Even though Amazon has been able to create one of the strongest and best known retail brands, its future remains uncertain. By providing exceptional customer service and competitive pricing, the company has left a growing sea of bankrupt and failed businesses in its disruptive wake. But to what end? Unlike Apple, whose near death experience has shaped its view on competition, Amazon is committed to gaining market share solely on service and price. But do these two fundamentals create customer loyalty? Recently, Alibaba, a Chinese online retailer and a business to business portal, went public on the New York Stock Exchange. In an interview with its chairman, Jack Ma repeatedly talked about his priority: To build a world class online commerce company that is focused on its customers first. With companies like Alibaba, it is hard to imagine a time when Amazon will not be forced to compete on price. I love using Amazon; it is so easy. It is the first place I go when shopping both on and off line. But I am sure, over time, I could learn to love Alibaba, as well. The question is what problem is Amazon currently solving? Although I do not see the company’s competitive behavior leading to its ultimate demise, I also do not see the company able to leverage its growing sales into greater profitability.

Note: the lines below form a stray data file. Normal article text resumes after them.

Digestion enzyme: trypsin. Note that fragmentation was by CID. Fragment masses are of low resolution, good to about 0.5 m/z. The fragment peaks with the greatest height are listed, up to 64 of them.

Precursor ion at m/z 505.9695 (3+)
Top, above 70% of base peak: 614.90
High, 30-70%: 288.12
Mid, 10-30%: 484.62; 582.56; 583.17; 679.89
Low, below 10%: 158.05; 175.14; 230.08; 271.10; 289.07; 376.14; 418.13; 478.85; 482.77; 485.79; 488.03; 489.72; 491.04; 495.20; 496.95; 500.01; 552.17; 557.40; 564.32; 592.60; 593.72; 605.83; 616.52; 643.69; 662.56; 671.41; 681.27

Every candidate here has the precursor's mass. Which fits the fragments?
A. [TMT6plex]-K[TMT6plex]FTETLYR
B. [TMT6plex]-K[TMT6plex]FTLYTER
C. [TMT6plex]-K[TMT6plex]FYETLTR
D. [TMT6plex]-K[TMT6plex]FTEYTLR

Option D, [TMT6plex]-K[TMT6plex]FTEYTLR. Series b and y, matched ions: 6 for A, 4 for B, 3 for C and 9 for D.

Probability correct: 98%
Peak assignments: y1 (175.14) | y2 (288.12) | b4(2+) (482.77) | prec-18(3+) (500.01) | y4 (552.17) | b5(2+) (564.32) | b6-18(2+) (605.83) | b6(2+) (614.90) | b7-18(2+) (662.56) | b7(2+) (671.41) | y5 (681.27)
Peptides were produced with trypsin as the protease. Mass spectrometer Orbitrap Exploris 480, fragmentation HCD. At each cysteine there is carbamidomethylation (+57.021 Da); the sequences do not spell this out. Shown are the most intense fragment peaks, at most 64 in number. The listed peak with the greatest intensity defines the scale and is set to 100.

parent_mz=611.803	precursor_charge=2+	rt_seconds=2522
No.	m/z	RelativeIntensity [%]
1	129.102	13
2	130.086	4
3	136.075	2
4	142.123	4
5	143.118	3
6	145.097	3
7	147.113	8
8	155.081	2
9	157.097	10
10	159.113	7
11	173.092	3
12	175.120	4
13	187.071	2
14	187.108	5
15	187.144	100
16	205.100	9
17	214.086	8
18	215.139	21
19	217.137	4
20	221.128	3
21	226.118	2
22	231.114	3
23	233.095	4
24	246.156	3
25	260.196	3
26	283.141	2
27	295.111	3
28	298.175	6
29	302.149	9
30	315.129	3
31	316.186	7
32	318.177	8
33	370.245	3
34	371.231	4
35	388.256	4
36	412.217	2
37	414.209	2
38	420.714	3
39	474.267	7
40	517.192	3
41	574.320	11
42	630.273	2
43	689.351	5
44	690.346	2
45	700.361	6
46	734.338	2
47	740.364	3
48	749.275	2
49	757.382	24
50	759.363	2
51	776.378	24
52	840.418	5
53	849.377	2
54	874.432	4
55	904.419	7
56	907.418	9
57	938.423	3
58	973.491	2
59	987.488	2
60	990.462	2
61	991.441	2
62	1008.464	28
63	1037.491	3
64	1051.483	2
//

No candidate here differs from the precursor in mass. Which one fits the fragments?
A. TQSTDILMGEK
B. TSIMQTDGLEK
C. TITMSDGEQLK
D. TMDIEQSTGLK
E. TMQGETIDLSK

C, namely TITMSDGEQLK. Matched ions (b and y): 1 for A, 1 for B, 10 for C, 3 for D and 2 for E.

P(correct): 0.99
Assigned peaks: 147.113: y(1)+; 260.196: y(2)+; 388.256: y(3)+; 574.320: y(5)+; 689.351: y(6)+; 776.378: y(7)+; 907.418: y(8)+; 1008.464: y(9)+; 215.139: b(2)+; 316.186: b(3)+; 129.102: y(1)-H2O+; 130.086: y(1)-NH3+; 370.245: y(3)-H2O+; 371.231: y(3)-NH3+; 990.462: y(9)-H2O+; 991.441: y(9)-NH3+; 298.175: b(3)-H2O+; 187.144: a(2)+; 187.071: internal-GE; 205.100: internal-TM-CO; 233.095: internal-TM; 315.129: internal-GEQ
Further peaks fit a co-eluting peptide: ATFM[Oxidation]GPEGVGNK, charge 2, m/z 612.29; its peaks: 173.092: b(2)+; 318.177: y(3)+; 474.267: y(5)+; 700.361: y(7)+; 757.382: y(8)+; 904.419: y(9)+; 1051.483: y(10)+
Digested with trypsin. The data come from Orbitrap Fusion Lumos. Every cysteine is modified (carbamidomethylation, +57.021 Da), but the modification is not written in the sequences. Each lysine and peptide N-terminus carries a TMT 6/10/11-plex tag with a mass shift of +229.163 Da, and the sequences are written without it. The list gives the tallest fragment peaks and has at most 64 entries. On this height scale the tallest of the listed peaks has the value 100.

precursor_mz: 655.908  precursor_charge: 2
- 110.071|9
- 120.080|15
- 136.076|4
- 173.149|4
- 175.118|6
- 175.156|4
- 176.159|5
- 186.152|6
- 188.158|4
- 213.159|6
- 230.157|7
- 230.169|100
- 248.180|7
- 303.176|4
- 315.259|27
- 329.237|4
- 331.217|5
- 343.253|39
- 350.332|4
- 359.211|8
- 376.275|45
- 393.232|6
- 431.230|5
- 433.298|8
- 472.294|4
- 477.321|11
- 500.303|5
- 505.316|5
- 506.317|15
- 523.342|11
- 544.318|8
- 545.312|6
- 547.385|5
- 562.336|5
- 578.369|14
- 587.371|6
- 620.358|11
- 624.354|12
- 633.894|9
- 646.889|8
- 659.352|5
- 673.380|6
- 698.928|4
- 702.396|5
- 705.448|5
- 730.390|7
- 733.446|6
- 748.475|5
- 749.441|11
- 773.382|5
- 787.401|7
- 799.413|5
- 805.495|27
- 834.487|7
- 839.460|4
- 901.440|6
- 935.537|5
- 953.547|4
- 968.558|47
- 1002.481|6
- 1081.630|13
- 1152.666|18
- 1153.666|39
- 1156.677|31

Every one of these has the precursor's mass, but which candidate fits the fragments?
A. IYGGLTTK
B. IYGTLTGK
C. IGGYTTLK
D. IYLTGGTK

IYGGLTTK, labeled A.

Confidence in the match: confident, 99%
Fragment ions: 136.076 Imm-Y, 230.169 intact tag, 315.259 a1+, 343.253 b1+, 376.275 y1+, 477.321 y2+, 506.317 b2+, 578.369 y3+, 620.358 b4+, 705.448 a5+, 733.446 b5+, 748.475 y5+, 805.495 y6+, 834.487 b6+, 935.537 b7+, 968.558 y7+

Thiel’s book can be distilled down to a singular idea: Success comes from solving unaddressed needs while avoiding competition. The roadmap to become a successful entrepreneur is easy to follow but remains a challenging journey. Just like investing, an entrepreneur must be courageous enough to swim against the conventional tide while he waits for his idea to gain acceptance, which can be lonely at first and overtime appear to be madness. Of course, the difference between madness and genius is timing. In 2004, Peter Thiel invested $500,000 in Facebook for 10% of the company. He was the first outside investor, but not the first potential investor as many individual and venture capital firms passed on the idea. With less than 1 million users, Thiel believed that Facebook would be “the social platform” for users of all ages which, up to this point, did not exist. In May of 2012, Facebook went public and currently has a market capitalization over $200 billion. Today, with over 1.2 billion users, Thiel’s prophecy has come true. But the question is: Would you have been courageous enough in 2004 to have made the investment when the rest of “the market” was sidestepping the deal? The prevailing maxim: If it is such a great idea, why isn’t anyone else doing it? should be rephrased to say: If it were so easy, everyone would be doing it.